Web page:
What you should know about iMessage’s new edit and unsend features

What you should know about iMessage’s new edit and unsend features

There is now some hope for those who frequently make errors, message the wrong person, or think before acting. The ability to edit and unsend iMessages is one of the features that Apple has finally enabled.

The newest version of Apple’s operating system, iOS 16, was introduced this week. It allows users to change an iMessage up to five times within 15 minutes of sending it and to unsend any message up to two minutes afterwards. Simply tap and hold the message once it has been sent, then choose “edit” or “undo send.”

But there are a few limitations. To begin with, it’s not precisely a covert operation: receivers get a notification that the message was altered or resent but are blind to the specific change.

It won’t work for exchanges involving Android devices because both users must be messaging on Apple devices. The recipient must also be running iOS 16 for it to be effective; otherwise, they would see an odd timeline of the changes that have been done. You cannot cancel or amend SMS messages.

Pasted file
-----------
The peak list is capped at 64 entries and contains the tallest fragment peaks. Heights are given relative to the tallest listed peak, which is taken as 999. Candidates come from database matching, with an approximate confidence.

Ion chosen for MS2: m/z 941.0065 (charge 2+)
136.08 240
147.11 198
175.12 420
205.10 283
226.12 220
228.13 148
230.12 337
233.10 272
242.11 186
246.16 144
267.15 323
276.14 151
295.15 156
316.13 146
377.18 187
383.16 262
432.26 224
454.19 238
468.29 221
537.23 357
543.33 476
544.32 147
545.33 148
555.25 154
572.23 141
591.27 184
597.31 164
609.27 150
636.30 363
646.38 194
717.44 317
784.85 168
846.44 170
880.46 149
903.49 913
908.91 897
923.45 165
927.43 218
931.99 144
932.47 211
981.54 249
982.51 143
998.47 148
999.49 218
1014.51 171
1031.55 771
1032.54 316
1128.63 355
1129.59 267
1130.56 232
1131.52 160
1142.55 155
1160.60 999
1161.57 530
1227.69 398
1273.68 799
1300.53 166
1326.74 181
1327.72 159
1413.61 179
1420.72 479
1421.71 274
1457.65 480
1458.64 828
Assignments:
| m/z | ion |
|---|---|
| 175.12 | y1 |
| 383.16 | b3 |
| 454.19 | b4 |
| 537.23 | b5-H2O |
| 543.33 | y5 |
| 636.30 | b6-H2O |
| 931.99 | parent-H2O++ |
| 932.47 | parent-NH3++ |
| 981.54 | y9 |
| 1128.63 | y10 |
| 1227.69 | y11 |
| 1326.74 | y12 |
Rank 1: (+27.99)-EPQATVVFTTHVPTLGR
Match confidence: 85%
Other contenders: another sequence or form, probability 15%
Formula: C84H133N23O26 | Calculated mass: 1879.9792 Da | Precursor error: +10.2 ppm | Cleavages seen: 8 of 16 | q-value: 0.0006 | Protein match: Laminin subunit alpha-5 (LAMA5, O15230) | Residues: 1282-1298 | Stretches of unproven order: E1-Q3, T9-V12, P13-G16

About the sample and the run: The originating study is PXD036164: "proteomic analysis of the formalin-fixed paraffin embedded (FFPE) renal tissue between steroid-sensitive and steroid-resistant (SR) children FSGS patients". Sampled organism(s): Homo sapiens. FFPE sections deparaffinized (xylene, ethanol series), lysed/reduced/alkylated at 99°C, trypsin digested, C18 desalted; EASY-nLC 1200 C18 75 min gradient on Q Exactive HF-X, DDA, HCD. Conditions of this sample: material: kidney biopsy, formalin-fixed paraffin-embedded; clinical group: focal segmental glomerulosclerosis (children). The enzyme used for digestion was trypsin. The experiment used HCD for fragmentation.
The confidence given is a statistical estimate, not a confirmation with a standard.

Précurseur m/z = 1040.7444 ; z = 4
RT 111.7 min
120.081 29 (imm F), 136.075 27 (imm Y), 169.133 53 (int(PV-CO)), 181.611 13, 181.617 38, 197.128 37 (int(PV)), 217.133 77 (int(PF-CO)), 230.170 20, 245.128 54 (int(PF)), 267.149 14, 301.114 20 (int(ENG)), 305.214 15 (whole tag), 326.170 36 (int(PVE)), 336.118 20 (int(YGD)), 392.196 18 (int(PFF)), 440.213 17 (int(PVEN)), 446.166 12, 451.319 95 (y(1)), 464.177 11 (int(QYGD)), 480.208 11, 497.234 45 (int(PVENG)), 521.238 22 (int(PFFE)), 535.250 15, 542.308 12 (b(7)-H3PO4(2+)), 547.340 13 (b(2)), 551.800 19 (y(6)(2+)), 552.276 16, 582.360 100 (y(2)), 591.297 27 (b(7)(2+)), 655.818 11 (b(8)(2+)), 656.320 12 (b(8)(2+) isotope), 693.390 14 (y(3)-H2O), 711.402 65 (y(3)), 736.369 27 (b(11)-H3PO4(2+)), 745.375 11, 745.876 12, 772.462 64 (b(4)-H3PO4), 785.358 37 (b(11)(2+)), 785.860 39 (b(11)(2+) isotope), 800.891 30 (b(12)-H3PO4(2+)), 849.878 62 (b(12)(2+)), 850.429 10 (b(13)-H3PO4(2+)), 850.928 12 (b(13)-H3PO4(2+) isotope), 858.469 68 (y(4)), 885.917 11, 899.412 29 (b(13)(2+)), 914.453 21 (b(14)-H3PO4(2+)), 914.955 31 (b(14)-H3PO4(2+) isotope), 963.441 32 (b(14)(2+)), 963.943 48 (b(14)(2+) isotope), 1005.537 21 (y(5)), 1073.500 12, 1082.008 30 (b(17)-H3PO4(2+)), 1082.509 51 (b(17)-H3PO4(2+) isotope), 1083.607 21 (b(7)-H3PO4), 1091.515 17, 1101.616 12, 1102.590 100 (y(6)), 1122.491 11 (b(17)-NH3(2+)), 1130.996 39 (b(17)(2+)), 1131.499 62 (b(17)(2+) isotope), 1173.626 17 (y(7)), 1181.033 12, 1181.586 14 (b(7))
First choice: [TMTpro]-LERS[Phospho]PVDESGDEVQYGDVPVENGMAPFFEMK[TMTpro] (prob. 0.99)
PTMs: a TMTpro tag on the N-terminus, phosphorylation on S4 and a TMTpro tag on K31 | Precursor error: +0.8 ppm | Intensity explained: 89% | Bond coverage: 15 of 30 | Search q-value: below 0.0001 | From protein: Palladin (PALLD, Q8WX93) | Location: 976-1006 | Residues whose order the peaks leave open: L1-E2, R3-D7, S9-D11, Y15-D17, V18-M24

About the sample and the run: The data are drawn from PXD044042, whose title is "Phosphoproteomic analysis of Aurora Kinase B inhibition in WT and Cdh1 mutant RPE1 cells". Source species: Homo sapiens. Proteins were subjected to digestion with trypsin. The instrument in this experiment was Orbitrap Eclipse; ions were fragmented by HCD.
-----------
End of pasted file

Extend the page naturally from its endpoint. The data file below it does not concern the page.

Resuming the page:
The sender also needs to pray that the recipient didn’t see a preview of the initial message on the lock screen before it was changed or rescinded.

With services like Facebook Messenger, WhatsApp, and Gmail providing the ability to modify or remove messages after they have been sent, Apple (AAPL) is falling behind. Twitter recently disclosed that it is experimenting with allowing users to edit tweets.

According to Lian Jye Su, research director at market research firm ABI Research, “With Twitter and Apple now also enabling this feature, it is clear that this is a trend that many mobile users demand from these platforms.” “Since the barrier to switching messaging platforms is near zero, rich and user-friendly features have become a critical competitive advantage.”

Although editing and unsending messages are frequently requested, they may unintentionally affect openness and accountability, particularly on open platforms, by erasing or changing the written record. Apple might maintain some transparency by making it apparent the statement was edited, according to Ramon Llamas, an analyst at IDC.

Lllamas advises people to study what they transmit even with these additional possibilities “because it can come back to haunt you … even if you edit it,”

Since the 2017 release of the iPhone 8, iOS 16 is now accessible for all iPhone models. The capacity to flag messages as unread to make it easier to respond to later and the choice to restore recently deleted messages for up to 30 days are two other notable new iMessage features.

Topics #Apple #iMessage #new edit features #unsend iMessages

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